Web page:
- 4,400 mAh battery
- 50-megapixel wide, 12-megapixel ultrawide, and 10-megapixel telephoto
- 4-megapixel under display camera (UDC), 10MP selfie camera
Flagship camera — If you’ve used any of the camera systems on Samsung phones from the last two years, you probably have a pretty good idea of what to expect from the Galaxy Z Fold 4. The foldable is using a pretty similar selection of camera sensors as the Galaxy S22+ I reviewed earlier this year.
There’s a 50-megapixel wide, 12-megapixel ultra-wide, and 10-megapixel telephoto, but some of the best parts of taking photos on the Fold 4 are the weird software tweaks Samsung made to the camera app. You shouldn’t drop thousands of dollars just to use your phone as its own tripod, but taking selfies with the back cameras and using the cover screen to preview your shot is never not useful. And you can even trigger your shot with a hand gesture.
Photos from the Galaxy Z Fold 4 are to Samsung’s typically high — and dramatically colored — standards. You’ll get the best results from the wide, but both the telephoto and ultra-wide can get satisfying shots with some work. Images are crisp and clear, with just that added bit of oomph that takes a photo from a Samsung phone beyond reality and into the idealized world of Instagram posts. You won’t find the Fold 4 cameras to be more capable than any other flagship Samsung phone this year, but it's hard to find meaningful complaints.
Who should buy the Fold 4?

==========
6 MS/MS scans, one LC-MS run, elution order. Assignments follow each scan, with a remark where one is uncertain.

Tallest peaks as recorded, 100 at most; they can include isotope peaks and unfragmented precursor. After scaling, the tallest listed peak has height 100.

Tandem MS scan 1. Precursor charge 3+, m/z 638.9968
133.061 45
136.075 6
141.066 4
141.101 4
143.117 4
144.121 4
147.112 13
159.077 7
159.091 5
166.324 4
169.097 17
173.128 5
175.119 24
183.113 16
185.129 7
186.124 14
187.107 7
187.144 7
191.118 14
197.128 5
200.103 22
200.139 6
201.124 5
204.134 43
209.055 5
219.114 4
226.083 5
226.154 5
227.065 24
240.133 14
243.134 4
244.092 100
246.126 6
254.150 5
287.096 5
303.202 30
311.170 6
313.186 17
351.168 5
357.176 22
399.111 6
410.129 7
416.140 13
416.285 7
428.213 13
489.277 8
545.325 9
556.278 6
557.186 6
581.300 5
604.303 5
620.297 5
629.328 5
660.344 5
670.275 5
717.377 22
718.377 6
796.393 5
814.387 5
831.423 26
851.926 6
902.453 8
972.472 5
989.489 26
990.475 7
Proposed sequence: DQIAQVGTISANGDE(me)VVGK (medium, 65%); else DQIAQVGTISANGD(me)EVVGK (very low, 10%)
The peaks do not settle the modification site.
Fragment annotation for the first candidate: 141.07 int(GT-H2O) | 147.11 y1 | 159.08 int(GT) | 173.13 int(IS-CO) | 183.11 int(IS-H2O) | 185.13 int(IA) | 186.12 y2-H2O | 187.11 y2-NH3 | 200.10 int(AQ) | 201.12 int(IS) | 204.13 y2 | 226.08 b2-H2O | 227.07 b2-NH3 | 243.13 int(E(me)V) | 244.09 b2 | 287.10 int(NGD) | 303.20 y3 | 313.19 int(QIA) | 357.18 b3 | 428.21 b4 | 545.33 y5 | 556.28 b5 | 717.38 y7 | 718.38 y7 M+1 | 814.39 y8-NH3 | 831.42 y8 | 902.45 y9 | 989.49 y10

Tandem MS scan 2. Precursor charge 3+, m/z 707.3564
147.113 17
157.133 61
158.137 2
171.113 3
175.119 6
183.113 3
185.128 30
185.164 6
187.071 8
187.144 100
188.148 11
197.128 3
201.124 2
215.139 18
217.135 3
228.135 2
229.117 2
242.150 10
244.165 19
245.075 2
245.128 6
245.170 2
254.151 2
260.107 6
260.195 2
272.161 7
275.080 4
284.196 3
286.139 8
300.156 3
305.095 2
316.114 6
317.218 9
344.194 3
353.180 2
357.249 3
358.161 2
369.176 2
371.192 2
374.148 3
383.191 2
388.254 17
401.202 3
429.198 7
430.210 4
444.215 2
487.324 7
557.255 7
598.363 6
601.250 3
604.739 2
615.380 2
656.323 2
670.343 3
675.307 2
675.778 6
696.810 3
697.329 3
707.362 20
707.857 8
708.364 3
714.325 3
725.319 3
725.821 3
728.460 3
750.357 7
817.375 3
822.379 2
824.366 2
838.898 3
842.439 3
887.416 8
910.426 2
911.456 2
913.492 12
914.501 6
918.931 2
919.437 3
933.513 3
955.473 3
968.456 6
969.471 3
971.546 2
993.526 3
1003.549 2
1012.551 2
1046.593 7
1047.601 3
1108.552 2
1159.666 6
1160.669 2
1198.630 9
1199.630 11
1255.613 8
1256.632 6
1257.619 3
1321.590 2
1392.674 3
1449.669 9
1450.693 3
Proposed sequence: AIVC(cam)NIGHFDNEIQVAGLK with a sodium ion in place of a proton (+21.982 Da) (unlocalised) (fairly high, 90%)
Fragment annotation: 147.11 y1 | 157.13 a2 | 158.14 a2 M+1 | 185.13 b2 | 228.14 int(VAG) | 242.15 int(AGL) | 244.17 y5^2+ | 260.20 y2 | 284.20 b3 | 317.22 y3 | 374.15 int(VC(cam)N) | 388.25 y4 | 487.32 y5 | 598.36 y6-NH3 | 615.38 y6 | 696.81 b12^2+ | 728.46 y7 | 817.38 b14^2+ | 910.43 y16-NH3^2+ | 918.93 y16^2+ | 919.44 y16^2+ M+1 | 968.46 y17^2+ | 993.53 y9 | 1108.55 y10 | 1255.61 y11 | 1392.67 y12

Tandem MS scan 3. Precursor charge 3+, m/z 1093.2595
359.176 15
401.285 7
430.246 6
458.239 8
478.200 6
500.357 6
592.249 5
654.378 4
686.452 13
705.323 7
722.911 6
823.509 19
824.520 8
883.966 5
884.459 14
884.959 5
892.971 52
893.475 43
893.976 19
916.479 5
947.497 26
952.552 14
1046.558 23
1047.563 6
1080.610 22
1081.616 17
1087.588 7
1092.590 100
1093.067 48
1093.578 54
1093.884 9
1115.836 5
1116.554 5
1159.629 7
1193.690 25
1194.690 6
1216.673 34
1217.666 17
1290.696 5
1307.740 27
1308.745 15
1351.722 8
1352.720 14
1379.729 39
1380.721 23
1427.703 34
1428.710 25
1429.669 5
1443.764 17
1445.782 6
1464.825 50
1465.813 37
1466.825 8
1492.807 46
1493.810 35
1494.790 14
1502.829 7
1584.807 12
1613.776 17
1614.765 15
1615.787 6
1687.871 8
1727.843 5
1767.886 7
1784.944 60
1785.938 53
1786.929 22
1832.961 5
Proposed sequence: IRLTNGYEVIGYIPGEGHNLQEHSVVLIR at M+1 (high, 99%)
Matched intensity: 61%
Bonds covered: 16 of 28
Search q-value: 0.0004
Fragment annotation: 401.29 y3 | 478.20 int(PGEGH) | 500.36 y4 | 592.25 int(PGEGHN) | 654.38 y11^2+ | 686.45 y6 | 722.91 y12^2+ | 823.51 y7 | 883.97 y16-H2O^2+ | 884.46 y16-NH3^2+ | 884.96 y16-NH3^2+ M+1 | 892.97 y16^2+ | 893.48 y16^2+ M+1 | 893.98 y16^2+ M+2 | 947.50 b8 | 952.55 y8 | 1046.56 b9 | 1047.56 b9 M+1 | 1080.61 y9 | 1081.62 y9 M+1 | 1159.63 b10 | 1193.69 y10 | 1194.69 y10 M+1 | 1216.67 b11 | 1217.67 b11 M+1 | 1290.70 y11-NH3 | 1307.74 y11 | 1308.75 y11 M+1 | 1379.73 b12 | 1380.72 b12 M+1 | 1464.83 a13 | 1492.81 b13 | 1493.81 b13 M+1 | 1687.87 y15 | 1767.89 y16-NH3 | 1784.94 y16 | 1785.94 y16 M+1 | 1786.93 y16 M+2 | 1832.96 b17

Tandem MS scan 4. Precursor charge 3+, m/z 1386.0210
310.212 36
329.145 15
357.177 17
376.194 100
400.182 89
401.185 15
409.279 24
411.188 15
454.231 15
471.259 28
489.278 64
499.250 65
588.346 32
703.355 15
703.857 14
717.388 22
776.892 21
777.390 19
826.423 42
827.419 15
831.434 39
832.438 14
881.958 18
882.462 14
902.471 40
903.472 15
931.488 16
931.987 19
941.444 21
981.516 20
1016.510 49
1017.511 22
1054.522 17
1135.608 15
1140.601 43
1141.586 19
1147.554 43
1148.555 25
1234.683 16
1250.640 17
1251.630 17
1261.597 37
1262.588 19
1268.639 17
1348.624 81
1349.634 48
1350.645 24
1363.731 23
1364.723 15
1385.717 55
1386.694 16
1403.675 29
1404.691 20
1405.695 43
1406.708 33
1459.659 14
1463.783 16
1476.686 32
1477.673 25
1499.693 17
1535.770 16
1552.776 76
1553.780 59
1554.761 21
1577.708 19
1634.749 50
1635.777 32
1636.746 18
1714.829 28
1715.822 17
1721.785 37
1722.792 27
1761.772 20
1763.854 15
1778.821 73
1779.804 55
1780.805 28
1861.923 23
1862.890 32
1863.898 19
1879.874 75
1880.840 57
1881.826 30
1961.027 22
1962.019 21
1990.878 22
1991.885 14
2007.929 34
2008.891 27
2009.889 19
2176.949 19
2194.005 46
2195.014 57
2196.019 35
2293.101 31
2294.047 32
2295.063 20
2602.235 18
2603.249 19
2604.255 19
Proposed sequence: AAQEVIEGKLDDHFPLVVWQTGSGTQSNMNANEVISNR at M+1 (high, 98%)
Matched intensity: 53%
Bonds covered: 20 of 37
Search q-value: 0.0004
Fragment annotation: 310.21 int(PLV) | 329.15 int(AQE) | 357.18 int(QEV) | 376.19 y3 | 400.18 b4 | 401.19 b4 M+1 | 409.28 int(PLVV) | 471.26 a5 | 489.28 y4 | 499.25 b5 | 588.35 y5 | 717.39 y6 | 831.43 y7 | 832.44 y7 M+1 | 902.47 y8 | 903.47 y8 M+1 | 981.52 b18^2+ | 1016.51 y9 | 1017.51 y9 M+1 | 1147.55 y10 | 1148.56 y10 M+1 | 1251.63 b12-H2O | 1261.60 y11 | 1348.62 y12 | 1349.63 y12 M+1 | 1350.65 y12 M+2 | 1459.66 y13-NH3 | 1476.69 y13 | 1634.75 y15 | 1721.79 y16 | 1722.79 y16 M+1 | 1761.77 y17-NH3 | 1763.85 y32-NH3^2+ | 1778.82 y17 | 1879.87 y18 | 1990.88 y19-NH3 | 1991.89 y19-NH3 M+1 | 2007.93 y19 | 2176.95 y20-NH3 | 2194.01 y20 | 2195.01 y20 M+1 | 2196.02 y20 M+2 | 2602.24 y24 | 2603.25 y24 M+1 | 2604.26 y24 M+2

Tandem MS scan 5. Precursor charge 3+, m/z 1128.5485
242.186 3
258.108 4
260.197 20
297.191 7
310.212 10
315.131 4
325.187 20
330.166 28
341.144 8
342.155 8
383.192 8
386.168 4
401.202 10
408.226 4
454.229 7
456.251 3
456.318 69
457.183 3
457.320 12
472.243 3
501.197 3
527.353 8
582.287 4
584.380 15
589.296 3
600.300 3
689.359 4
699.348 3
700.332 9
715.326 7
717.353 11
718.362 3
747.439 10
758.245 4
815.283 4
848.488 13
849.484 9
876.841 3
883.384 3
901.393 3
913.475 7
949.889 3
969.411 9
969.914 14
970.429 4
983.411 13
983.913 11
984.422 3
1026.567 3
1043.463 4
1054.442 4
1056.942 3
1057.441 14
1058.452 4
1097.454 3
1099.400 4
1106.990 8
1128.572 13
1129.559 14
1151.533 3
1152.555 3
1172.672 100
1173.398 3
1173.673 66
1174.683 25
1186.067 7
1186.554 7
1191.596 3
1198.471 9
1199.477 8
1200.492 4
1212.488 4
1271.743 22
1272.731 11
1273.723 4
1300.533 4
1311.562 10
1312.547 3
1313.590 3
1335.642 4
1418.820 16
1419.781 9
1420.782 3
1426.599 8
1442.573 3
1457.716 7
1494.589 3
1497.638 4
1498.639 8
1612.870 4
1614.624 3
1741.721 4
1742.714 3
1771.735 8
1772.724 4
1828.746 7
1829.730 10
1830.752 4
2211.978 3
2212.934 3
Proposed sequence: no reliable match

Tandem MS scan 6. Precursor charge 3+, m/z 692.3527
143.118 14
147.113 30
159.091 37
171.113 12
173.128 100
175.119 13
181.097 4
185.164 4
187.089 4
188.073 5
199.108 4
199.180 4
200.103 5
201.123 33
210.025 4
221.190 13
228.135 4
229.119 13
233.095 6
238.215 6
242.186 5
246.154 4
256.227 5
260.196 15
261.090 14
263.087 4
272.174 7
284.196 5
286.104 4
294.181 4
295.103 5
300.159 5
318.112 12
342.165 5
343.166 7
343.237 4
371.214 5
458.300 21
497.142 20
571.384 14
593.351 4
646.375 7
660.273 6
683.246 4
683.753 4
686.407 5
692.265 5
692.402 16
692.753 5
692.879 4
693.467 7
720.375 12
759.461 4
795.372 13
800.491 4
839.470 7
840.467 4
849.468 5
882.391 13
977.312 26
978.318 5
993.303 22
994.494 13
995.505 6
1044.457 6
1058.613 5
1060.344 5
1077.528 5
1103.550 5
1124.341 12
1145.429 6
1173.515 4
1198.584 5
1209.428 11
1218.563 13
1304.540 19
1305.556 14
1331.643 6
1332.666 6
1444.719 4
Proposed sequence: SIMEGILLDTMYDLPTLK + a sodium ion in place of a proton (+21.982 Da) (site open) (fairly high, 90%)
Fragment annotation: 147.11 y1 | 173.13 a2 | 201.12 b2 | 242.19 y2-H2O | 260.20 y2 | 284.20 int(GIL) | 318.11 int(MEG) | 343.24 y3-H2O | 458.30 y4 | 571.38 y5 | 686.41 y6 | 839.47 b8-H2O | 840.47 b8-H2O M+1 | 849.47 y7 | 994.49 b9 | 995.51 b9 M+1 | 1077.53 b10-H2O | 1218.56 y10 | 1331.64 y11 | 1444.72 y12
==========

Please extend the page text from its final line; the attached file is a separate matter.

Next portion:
Despite Samsung’s ability to sell Galaxy Z Folds and Flips hand over fist, I’m still not sure they’re ready to replace the traditional “slab” smartphone. It's possible they'll never, but will instead exist as an alternative form factor much like 2-in-1s co-exist alongside laptops.
The challenge of the Fold 4 has less to do with the clear technical prowess Samsung has shown improving its foldables year after year, and more to do with the software the phones run. There are some super clever use cases for the Fold and its hinge, but there’s also no reason they wouldn’t be more at home on a tablet or laptop form factor where you could really take advantage of the added screen real estate. Am I asking Samsung to make a giant Fold-like tablet similar to a device like Lenovo's ThinkPad X1 Fold? Maybe!
The Fold 4 is a polished foldable experience that's only gotten easier and more enjoyable to use.
In fact, I’d argue the only reason Samsung is still straddling smartphones with the Fold 4 is because tablet app support on Android is such a mixed bag. Hopefully, that changes after Google launches its own tablet next year.
In the meantime, the Galaxy Z Fold 4 is a polished foldable experience that's only gotten easier and more enjoyable to use. It’s not the dramatic feature change or price cut Samsung might need to convince more skeptics, but the company also has next to no competition in this space so it can afford to c. (China's foldable scene is a completely different story.) If you’re ready to take the plunge on foldables, and you’re willing to drop a significant sum of money for the cutting edge, the $1,799 Galaxy Z Fold 4 is the best there is.